When Leibovitz sets out to capture the essence of her subjects, she says she tries to emulate the natural light. When I read a book by a writer who lets the story and the people shine in their own natural light, I’m swept away. I find contrived plots or cute phrasing very distancing.  I’d say stay as unique as possible and shy away from the current fads. Stay true to the story, don’t try to manipulate it using what’s popular. I’m with Leibovitz in trying for the most natural/honest light possible.

Leibovitz's Advice for Beginners

For beginning photographers Leibovitz suggests using one lens until they get what they want, then experimenting with others. I found this directly translatable into point of view, which is one of the most important decisions writers make. It's through point of view that skillful authors can focus readers' attention on an emotion, opinion or detail they want emphasized. If new writers work on mastering one point of view before experimenting with others, they can see how, for example, first-person compares with third-person to develop their stories. They can also learn about their own limitations and where they need to improve.

It's Not About the Camera, says Leibovitz

When Annie Leibovitz asked her class for questions, one student spoke up with, “What camera are you using?” Her answer: “If that’s what you’re thinking, you’re not taking pictures.”

Leibovitz  isn’t thinking about the camera, she’s obsessed with showing us who her subject really is.

If writers are concerned about things like what’s going to be the next big seller, I don’t think they’re involved in writing a story. I’m in the “I have to write what I love and am obsessed about” camp. And I’m pleased that people like Annie Leibovitz are there with me.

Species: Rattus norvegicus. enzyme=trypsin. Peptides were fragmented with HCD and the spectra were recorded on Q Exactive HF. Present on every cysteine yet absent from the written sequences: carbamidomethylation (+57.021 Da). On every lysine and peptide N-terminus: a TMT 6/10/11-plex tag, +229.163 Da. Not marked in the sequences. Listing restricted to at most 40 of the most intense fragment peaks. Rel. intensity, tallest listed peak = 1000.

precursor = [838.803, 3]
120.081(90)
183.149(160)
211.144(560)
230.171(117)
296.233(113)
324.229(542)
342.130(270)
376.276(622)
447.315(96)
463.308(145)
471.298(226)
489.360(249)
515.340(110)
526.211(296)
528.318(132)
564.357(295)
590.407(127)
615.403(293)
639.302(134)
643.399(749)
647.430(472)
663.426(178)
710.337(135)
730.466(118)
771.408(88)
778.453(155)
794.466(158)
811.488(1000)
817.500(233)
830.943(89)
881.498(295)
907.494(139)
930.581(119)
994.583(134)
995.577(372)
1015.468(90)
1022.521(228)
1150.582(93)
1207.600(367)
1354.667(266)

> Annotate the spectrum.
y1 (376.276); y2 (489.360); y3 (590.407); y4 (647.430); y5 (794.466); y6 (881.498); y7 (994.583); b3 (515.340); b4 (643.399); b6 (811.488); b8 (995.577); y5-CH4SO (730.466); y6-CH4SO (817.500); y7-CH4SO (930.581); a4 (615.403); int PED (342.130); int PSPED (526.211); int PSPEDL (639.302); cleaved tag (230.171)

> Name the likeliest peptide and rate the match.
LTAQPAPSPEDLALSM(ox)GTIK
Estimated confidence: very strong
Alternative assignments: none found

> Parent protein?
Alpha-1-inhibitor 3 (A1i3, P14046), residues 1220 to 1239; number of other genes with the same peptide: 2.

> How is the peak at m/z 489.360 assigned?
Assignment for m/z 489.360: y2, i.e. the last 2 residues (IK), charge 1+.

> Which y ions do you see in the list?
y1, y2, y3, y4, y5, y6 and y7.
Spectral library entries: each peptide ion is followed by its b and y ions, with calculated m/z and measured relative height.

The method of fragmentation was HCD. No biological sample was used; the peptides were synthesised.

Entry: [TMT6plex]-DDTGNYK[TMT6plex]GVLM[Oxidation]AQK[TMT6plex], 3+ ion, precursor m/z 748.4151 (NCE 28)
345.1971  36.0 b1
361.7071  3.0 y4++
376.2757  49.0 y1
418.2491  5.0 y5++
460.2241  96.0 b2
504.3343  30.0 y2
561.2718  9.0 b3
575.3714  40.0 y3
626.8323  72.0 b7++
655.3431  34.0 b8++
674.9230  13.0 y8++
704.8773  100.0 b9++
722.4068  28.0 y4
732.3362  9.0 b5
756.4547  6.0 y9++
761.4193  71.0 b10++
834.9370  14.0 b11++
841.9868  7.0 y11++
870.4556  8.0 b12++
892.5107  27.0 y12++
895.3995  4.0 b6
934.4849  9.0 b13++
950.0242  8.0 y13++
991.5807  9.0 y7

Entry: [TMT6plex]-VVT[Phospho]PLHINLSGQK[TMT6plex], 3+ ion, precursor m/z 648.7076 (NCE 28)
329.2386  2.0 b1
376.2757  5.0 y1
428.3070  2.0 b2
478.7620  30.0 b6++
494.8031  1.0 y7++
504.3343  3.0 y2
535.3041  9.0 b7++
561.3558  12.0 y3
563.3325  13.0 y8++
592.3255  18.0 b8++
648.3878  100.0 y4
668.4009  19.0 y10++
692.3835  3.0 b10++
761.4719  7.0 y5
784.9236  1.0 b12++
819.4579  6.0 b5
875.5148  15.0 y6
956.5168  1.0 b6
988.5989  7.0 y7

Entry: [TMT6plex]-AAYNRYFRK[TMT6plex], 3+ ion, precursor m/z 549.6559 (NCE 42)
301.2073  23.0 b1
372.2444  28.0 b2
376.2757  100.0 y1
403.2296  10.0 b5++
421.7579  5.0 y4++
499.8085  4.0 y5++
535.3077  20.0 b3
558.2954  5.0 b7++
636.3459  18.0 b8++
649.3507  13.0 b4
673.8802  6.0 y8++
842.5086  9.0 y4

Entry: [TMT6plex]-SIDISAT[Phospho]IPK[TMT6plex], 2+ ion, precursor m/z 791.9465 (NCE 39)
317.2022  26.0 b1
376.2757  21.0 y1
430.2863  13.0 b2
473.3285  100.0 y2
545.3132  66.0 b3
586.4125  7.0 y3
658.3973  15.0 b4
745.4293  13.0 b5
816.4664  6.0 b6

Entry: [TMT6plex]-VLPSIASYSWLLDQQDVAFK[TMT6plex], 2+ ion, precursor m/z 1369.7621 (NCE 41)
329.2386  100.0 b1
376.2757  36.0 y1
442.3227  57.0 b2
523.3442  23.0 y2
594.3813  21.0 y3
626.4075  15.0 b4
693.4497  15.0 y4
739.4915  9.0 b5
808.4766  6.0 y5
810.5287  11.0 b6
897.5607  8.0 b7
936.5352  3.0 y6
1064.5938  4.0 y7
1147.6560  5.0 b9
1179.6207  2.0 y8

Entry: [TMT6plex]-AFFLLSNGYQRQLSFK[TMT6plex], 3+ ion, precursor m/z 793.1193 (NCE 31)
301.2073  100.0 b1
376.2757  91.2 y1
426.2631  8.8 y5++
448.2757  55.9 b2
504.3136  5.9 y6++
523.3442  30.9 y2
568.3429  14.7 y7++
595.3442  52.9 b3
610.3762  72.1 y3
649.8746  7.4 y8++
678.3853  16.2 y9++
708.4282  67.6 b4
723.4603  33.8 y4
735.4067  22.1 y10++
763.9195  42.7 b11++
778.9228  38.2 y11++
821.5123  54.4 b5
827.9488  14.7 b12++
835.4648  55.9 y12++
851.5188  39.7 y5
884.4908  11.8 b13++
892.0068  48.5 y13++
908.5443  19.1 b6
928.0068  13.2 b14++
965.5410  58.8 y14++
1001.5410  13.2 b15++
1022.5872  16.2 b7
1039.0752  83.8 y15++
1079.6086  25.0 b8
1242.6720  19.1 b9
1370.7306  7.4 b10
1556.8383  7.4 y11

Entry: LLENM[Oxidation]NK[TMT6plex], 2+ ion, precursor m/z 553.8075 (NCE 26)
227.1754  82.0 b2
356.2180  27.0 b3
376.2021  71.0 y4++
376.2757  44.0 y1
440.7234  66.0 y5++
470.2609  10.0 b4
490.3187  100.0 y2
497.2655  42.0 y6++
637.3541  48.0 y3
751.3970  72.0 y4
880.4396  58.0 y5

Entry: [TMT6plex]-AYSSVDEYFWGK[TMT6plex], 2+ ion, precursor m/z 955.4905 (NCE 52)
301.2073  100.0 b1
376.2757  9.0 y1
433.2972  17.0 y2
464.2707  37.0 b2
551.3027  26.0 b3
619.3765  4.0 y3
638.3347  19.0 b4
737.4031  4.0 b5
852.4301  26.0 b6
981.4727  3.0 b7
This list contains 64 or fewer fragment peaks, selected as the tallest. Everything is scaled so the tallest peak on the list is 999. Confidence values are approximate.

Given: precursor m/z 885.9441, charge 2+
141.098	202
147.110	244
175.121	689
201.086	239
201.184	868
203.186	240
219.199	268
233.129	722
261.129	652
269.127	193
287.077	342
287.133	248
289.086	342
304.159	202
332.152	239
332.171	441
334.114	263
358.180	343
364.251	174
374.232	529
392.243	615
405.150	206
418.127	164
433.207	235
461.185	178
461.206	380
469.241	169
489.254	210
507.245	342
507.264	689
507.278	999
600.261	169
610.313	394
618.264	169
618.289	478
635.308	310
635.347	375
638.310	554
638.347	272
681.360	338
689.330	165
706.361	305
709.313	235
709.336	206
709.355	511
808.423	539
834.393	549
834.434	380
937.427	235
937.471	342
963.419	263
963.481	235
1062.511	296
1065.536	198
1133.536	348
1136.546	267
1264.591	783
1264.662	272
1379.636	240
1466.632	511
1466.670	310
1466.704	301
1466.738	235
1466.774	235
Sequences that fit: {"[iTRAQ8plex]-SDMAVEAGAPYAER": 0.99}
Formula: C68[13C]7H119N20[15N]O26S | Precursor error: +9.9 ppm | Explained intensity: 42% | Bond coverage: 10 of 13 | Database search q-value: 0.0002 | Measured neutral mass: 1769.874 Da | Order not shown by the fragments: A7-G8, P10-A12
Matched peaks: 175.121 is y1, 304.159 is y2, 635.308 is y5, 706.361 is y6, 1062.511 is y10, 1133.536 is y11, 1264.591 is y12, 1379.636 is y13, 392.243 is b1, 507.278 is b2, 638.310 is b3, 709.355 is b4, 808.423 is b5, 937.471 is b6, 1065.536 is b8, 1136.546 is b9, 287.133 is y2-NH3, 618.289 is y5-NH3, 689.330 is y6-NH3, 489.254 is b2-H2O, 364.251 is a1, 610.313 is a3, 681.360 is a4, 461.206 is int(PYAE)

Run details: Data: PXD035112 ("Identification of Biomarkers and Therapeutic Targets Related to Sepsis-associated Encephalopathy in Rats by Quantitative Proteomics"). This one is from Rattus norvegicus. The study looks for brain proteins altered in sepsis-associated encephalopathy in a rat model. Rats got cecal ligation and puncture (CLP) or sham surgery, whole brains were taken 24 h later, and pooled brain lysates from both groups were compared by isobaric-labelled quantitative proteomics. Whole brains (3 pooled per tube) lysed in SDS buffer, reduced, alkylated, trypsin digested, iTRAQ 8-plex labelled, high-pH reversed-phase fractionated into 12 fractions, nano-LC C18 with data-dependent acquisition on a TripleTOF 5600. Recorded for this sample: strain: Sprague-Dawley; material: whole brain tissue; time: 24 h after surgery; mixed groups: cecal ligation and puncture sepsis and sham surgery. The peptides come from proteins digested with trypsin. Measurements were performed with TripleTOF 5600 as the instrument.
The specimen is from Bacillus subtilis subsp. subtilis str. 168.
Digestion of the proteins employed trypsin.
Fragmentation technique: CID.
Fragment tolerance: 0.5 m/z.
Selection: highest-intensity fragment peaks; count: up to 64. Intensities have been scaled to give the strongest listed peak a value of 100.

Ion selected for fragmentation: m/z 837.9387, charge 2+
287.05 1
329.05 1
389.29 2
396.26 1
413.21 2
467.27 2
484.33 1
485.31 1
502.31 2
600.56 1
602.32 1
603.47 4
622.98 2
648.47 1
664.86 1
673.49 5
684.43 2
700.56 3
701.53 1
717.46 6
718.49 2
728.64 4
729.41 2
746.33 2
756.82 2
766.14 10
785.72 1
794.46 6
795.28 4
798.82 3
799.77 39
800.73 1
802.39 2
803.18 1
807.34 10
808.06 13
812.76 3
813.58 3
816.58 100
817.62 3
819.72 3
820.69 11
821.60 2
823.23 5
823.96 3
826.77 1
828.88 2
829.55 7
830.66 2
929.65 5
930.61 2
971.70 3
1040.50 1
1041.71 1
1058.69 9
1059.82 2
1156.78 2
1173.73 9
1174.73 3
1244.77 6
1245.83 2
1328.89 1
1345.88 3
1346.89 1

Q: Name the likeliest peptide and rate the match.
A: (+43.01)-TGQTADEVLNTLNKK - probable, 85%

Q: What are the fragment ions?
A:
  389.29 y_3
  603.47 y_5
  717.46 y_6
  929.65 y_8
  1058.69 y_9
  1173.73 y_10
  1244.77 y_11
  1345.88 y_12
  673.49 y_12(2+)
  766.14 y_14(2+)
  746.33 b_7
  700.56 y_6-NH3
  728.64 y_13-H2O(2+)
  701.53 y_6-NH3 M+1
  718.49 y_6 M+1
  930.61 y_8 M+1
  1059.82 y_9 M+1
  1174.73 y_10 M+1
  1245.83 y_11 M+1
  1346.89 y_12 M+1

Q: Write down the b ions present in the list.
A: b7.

First Focus on the Close

I grinned when she suggested that students who are just beginning her class, photograph people close to them. In this way she said new photographers can learn to capture the essence of those they know. From their results, they can adjust their techniques until they get exactly the personal qualities that they want.

As writers we can draw from people whose quirks we’re familiar with, and in doing that we can create a springboard for developing fleshed-out characters who are totally fictional, but who seem real. I’ve experimented using people from my life as models, and while they've never shown up in one of my stories so that my models recognize themselves, their distinct characteristics do appear in several characters.

The Power of Cross-Pollination

In my opinion, if we come up with more ideas about how to write stories, we stand a better chance that we'll find really great ideas, ideas that may be new to the writing world. To generate those ideas I think we need to step out of our usual creative zone:

  • We need to find different creators of ideas
  • We need to find talented masters in other fields

It was interesting to learn about Leibovitz's techniques and philosophy in her art and apply those to the art of writing. This simple study about cross-pollination makes me want to find other areas that I can glean information from.

To view a gallery of Annie Leibovitz images, visit: http://www.artnet.com/artists/annie-leibovitz/

OVER TO YOU Which other artists and art forms inspire and inform your writing?

#Indieauthors - where do you draw your #inspiration? @Cleemckenzie explains how she's been inspired by the philosophy & technique of top photographer @AnnieLeibovitz Share on X

From the ALLi Author Advice Center Archive


Author: Lee McKenzie

I love to write for young readers, and I write both young adult and middle grade fiction. I fall into the hybrid author category with four traditionally published young adult novels - Sliding on the Edge, The Princess of Las Pulgas, Double Negative and Sudden Secrets - and three self-published middle grade adventure/fantasies. Sign of the Green Dragon is my third Indie. Alligators Overhead and the sequel, The Great Time Lock Disaster were my first two. It’s fun to know both sides of this writing business. Italia Gandolfo represents my young adult books.


This Post Has 4 Comments

Leave a Reply

Your email address will not be published. Required fields are marked *

This site uses Akismet to reduce spam. Learn how your comment data is processed.

Latest advice, news, ratings, tools and trends.

Back To Top
×Close search